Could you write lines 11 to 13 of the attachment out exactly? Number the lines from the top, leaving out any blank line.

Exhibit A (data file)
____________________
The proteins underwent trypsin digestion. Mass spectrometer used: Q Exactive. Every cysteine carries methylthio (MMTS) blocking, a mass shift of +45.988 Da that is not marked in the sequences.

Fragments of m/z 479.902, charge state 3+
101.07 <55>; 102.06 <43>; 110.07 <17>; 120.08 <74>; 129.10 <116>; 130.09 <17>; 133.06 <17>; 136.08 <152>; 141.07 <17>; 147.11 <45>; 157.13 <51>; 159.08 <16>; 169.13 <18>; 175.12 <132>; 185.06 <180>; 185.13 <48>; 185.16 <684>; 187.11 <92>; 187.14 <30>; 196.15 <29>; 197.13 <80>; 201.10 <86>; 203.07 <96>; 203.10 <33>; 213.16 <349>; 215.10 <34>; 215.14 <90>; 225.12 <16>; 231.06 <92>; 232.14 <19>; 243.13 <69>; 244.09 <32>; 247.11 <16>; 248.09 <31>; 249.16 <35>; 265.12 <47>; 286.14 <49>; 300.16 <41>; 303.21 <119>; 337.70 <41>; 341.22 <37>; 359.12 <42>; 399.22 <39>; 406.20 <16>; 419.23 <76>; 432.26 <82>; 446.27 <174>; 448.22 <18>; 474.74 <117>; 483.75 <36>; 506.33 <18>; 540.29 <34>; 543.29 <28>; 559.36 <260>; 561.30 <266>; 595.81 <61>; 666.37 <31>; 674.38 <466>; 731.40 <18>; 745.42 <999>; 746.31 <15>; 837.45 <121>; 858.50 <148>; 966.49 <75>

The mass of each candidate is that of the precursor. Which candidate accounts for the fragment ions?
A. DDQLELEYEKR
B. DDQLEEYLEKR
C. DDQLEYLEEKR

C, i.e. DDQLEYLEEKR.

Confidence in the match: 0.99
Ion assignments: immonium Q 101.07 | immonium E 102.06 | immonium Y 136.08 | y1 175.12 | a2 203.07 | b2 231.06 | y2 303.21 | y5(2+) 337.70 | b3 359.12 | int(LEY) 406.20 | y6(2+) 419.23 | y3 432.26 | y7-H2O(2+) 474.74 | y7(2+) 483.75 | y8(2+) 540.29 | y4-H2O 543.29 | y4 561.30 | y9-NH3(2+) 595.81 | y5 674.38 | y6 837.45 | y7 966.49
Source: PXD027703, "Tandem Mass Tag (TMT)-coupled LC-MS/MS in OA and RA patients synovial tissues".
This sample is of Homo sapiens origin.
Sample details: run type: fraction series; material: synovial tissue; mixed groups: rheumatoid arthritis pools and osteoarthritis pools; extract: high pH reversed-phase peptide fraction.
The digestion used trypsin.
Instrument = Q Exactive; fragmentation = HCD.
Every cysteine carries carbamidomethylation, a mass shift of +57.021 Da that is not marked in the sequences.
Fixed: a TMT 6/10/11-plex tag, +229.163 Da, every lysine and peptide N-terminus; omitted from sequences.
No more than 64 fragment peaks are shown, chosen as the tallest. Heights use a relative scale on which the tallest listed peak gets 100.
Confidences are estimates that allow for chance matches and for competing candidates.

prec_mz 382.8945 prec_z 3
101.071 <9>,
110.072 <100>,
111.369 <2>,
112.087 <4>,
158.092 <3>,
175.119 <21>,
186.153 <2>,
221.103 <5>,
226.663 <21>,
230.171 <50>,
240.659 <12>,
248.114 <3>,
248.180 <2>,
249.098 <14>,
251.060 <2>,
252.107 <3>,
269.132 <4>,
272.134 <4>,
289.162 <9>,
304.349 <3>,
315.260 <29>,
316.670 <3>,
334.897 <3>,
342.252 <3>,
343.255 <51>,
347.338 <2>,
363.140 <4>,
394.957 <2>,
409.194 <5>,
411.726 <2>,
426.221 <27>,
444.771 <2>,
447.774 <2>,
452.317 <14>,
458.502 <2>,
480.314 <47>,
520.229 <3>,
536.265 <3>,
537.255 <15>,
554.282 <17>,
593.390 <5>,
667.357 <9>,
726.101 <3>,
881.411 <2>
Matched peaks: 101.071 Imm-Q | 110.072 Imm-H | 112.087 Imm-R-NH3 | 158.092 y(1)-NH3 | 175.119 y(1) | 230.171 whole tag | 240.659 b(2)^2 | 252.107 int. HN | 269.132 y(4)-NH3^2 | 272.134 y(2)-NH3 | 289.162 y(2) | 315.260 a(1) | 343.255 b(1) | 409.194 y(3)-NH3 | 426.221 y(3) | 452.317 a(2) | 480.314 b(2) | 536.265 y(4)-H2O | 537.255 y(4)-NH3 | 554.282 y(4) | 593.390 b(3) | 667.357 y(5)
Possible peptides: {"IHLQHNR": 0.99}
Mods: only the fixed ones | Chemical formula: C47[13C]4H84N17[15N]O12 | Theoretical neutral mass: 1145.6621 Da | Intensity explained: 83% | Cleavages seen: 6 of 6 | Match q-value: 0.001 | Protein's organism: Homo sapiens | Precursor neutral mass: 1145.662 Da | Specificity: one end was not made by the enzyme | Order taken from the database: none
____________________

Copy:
Source: PXD027703, "Tandem Mass Tag (TMT)-coupled LC-MS/MS in OA and RA patients synovial tissues".
This sample is of Homo sapiens origin.
Sample details: run type: fraction series; material: synovial tissue; mixed groups: rheumatoid arthritis pools and osteoarthritis pools; extract: high pH reversed-phase peptide fraction.